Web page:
oa Southern African Journal of Anaesthesia and Analgesia - Postoperative risk stratification for cardiovascular complications : SASA refresher text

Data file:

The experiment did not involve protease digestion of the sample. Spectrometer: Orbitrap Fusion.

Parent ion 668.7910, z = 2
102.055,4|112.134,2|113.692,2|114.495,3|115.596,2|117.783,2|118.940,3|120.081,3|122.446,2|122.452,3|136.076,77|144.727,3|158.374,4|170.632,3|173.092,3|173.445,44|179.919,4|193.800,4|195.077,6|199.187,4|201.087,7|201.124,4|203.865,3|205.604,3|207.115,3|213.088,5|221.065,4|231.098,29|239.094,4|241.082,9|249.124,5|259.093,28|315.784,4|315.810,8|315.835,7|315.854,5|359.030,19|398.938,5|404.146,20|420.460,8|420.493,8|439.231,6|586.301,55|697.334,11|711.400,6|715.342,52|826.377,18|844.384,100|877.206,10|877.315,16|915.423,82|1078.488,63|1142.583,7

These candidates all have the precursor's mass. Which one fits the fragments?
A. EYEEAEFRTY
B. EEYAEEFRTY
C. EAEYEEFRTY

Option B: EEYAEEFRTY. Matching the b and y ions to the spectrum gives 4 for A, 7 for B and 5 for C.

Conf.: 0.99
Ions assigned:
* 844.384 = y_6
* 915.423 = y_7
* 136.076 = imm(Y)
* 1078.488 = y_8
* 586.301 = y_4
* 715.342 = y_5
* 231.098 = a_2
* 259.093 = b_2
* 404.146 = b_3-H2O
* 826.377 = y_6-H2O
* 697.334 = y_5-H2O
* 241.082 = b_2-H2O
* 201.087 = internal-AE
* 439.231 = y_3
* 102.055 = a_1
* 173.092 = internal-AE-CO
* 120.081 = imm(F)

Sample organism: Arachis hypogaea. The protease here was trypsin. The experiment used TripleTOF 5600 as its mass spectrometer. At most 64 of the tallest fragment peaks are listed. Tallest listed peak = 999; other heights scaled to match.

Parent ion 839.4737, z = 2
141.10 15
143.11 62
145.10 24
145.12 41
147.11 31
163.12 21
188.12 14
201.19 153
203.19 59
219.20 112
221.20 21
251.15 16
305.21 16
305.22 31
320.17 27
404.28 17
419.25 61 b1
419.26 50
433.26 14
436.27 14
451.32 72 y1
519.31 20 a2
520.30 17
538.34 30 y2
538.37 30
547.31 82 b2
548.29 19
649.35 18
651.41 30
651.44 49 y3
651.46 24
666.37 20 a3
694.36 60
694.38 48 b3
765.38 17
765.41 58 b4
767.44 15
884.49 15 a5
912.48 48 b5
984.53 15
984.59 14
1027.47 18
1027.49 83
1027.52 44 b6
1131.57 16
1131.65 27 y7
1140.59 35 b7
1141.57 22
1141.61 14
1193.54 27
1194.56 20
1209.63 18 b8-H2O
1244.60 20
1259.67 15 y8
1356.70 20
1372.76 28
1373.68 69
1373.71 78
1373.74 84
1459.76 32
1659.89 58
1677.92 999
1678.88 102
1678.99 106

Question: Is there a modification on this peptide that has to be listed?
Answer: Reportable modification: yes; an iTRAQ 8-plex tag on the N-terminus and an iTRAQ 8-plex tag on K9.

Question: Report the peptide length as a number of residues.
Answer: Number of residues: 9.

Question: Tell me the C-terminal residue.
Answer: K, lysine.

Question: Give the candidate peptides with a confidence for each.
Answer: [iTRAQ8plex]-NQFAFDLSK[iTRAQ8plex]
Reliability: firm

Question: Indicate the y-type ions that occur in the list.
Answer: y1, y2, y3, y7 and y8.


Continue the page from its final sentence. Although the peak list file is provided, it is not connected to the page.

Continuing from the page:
Current evidence suggests that myocardial oxygen supply-demand imbalance predominates in the early postoperative period. It is likely that flow stagnation and thrombus formation is an important pathway in the development of a perioperative myocardial infarction, in addition to the more commonly recognised role of perioperative tachycardia. Perioperative myocardial infarction is most likely to occur in patients with significant coronary artery stenoses. The impetus to continue to risk stratify into the postoperative period is driven by the fact that the independent predictors of cardiovascular risk change from the preoperative to the postoperative period. Adding independent intraoperative risk factors to preoperative risk prediction models reduces the significance of traditional preoperative risk factors. Only a history of stroke and renal dysfunction appear to remain as independent predictors, once the intraoperative predictors were added to the models.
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